- Certainly not. Please research the matter carefully, and replace the any blog citations which a more trustworthy source. --Ed Poor 09:37, 21 May 2007 (EDT)
Why was I blocked from this page? My other name is ATIMEFORCHOOSING, I tried to add to this page but was blocked because of 'persistance vandalism' but that was my very first entry on conservapedia. I would rely like to contribute to this topic, I am writing my masters thesis on internal resistance to Sandinismo. Im scared to get blocked again though. FightOnTheBeaches 15:08, 2 May 2008 (EDT)
- If you are sincere, email your writing plan. I can keep you from getting blocked. --Ed Poor Talk 15:19, 2 May 2008 (EDT)
Augusto César Sandino
I wanted to know something: What's Augusto César Sandino's ties to the Sandinistas? I know in Metal Gear Solid: Peace Walker, Sandino was apparently the namesake for the Sandinistas, but I'm not sure if it's verifiable or not (especially when Peace Walker unfortunately sings praises for both the Sandinistas and Che Guevara), and there's nothing about him on here. Pokeria1 (talk) 16:34, 22 August 2016 (EDT)
- Sandino had led forces in the Constitutionalist War loyal to the elected government against Chamorro's and then led the rebellion in the 1920s-30s against the American occupation of Nicaragua that followed. After the US withdrew, was assassinated by forces loyal to Somoza. He got a reputation after his death as a national hero; somebody who fought for liberty and independence against dictatorship and US imperialism. When the Sandinistas were formed, they named themselves after him as a way to co-opt his image. But they don't have any direct ties to Sandino, who died about 30 years before they were founded.--Whizkid (talk) 22:57, 22 August 2016 (EDT)
- Sounds a bit like what Peace Walker gave. Any indications that Sandino was a Communist or Socialist, though? Because if he wasn't, then I don't think the Sandinistas should be fit to use his name for their activities, since it's unlikely Sandino would have approved of Marxism being placed in Nicaragua and if anything would most likely have sided with America. That's assuming he wasn't either a Communist or a Socialist. Pokeria1 (talk) 10:45, 23 August 2016 (EDT)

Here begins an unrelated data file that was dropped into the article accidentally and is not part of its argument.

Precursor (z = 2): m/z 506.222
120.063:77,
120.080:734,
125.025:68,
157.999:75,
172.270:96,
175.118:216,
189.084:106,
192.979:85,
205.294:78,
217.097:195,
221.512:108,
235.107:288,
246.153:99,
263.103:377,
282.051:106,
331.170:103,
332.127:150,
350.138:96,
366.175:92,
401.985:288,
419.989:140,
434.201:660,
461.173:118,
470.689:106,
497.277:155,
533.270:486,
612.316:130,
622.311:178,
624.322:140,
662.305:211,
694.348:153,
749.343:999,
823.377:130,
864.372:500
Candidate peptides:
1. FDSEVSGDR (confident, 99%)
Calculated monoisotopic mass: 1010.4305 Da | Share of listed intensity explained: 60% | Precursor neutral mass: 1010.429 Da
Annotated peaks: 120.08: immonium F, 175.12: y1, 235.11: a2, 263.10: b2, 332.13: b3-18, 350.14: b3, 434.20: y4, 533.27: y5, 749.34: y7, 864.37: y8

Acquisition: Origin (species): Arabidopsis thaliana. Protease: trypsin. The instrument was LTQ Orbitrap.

- Sandino's politics were complicated. When he was in Mexico, he had been influenced by anarchism, anarcho-communism and the indigenous movement. During his revolution, he did take money from Communist groups, but that was probably less ideological on his part and more a matter of "Hey, we need money, and they're giving it.", but that stopped in the late '20s, after the Communists changed their policy and stopped supporting non-Communist groups. He also got involved in both the Spiritualist movement and Seventh Day Adventism, and seemed to think that he had a divine mission to liberate Nicaragua from American control.
- So, there are no indications that Sandino was a Marxist, although some that he was an anarcho-syndicalist (He had founded a commune on the Mosquito Coast), and I don't know what he would have thought about the Sandinistas appropriating his name and image. I doubt he would have sided with America during the 70s and 80s. He hated Somoza and he hated the US government for their actions in Nicaragua.
- I will say you see that a lot...groups appropriating historical figures to support their cause. Napoleon did it with Charlemagne, the modern Scottish nationalists do it with William Wallace, American Communists did it in the 1930s with Abraham Lincoln, the modern Tea Party movement does it with the Sons of Liberty. It's the whole, "Hey, this historical person or group is well loved, so if we manage to associate them with our movement, that'll make people like us better.--Whizkid (talk) 20:55, 24 August 2016 (EDT)